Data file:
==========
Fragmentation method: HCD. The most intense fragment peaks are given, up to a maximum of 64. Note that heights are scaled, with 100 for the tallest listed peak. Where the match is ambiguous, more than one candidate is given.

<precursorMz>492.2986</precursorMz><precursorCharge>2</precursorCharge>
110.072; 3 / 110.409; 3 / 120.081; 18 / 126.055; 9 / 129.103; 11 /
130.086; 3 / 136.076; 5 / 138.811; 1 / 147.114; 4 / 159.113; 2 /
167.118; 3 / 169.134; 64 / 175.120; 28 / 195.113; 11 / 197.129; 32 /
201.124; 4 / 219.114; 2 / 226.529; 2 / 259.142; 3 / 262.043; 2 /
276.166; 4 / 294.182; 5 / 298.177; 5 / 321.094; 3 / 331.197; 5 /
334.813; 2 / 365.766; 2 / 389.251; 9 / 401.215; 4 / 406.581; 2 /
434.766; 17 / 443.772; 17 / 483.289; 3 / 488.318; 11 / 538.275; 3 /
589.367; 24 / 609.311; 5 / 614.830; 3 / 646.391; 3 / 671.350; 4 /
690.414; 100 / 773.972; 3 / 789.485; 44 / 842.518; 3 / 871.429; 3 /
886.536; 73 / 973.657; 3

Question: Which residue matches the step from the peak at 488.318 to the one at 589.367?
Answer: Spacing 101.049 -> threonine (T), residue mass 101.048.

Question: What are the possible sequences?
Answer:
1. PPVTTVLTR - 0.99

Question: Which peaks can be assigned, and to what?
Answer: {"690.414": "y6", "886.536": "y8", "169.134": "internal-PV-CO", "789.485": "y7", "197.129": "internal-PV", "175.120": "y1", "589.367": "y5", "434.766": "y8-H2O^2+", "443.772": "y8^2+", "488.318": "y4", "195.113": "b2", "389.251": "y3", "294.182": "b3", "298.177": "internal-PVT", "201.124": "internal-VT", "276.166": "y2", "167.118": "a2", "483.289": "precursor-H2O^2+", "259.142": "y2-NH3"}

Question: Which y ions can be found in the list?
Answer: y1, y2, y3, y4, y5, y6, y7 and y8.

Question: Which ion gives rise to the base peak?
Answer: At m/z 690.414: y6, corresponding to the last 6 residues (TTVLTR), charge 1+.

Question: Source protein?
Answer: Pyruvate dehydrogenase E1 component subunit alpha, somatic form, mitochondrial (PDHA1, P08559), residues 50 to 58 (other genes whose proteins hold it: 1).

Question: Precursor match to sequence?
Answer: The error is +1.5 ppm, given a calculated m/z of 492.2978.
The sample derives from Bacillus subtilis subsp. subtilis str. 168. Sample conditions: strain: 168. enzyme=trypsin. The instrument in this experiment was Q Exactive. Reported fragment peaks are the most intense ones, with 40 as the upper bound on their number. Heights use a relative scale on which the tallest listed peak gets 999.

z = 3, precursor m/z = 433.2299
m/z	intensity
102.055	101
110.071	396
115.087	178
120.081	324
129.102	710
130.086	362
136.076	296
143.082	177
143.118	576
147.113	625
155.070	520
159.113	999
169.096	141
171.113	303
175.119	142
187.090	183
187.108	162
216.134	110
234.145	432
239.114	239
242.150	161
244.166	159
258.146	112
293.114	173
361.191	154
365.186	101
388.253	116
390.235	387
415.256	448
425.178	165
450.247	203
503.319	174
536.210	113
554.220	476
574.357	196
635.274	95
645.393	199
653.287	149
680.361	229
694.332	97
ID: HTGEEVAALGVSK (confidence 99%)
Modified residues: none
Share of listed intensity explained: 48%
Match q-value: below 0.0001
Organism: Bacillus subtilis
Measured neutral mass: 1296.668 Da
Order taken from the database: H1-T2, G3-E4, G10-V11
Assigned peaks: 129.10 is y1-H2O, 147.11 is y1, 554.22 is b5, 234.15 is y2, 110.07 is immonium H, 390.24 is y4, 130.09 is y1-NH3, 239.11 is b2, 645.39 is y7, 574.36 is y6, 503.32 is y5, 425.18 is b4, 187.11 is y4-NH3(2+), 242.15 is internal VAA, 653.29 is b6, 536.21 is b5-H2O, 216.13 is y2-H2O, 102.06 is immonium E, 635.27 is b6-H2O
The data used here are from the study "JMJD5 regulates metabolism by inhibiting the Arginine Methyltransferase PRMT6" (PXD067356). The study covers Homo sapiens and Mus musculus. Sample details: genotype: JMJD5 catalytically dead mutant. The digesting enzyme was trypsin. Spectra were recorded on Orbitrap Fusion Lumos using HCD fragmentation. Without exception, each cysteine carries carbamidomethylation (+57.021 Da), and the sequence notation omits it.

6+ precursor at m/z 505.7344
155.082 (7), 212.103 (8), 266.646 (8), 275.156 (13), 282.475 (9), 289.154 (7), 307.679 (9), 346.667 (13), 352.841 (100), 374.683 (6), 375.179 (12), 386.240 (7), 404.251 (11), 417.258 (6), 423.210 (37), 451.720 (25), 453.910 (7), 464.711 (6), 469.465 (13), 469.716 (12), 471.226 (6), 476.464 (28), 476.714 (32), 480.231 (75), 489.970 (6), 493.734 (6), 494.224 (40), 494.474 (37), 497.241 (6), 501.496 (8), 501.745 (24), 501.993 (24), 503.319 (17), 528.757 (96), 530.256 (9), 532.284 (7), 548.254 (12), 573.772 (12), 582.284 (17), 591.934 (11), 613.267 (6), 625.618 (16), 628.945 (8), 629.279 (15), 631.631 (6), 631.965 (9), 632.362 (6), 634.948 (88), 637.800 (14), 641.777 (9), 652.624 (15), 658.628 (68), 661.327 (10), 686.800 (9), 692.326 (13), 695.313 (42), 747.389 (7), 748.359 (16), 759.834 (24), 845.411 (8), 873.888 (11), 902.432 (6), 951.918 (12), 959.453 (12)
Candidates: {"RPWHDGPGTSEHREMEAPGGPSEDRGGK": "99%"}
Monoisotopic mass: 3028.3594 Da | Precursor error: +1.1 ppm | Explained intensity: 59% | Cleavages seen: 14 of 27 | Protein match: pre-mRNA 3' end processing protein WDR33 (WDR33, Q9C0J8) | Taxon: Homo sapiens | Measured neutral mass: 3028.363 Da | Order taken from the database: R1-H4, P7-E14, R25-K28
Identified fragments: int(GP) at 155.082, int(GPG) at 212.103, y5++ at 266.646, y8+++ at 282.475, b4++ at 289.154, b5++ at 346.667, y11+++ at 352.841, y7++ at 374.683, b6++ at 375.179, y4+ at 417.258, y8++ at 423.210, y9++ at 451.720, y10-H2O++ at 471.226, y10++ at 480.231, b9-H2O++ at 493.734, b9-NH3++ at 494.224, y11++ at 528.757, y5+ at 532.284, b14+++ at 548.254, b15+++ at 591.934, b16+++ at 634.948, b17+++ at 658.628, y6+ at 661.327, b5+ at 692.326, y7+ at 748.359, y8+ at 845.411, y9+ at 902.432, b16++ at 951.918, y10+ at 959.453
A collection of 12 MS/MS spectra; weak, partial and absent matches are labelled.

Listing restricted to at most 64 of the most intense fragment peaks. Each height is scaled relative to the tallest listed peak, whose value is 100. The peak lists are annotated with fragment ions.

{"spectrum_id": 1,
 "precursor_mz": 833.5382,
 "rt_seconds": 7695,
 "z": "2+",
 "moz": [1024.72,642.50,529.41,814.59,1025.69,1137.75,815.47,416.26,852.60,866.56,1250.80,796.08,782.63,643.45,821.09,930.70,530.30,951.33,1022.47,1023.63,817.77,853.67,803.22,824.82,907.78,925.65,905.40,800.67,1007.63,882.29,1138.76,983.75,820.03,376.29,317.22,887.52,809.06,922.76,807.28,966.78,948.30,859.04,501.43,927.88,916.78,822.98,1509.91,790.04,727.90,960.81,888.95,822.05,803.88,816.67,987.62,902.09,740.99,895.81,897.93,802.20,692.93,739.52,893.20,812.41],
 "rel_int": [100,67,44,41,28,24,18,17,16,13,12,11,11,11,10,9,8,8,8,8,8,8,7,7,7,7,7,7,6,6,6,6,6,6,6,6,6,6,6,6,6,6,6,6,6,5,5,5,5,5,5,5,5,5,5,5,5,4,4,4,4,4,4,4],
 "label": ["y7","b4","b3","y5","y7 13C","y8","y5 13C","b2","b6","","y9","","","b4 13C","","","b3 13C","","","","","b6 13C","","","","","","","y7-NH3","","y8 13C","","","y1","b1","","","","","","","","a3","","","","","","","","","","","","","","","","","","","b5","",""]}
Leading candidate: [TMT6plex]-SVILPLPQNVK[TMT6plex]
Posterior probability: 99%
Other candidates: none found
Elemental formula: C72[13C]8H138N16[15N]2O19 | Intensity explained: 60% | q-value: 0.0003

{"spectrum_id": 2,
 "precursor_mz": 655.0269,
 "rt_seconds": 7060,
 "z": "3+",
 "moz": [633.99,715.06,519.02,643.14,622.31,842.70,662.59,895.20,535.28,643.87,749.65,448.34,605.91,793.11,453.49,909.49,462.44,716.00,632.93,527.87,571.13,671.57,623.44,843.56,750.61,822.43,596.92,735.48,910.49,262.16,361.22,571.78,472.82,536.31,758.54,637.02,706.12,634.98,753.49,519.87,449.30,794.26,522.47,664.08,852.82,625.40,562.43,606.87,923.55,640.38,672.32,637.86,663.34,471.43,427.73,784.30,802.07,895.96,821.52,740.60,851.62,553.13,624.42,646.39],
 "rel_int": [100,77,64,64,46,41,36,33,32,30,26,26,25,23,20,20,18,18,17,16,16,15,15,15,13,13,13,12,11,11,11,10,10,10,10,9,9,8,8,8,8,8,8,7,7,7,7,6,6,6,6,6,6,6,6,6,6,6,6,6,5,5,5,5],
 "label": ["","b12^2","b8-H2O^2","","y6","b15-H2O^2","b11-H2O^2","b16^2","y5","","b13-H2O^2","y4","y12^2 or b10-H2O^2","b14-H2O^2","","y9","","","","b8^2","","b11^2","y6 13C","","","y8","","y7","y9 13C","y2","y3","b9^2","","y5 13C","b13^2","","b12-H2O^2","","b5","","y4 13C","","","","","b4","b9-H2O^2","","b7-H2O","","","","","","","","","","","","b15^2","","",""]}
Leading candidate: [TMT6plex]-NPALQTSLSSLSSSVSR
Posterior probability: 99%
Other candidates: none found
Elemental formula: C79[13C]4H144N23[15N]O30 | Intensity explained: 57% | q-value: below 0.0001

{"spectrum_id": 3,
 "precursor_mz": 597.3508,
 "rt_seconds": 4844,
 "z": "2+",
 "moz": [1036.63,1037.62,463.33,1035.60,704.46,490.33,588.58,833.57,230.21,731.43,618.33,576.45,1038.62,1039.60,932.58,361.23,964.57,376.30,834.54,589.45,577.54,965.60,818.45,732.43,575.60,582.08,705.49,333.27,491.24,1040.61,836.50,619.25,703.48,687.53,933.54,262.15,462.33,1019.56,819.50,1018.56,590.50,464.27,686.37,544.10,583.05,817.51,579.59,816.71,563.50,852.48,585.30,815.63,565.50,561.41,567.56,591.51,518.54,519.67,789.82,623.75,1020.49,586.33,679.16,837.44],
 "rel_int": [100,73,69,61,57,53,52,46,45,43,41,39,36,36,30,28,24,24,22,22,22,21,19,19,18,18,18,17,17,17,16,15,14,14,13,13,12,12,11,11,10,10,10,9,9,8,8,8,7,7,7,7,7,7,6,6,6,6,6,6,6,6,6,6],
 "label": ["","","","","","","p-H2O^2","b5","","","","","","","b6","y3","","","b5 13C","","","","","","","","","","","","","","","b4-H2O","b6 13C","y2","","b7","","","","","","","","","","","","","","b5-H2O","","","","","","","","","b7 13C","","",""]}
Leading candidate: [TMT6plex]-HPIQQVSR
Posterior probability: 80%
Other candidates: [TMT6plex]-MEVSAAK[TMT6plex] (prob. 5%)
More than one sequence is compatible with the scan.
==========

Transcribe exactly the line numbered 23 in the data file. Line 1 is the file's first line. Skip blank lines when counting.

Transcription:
Answer: At m/z 690.414: y6, corresponding to the last 6 residues (TTVLTR), charge 1+.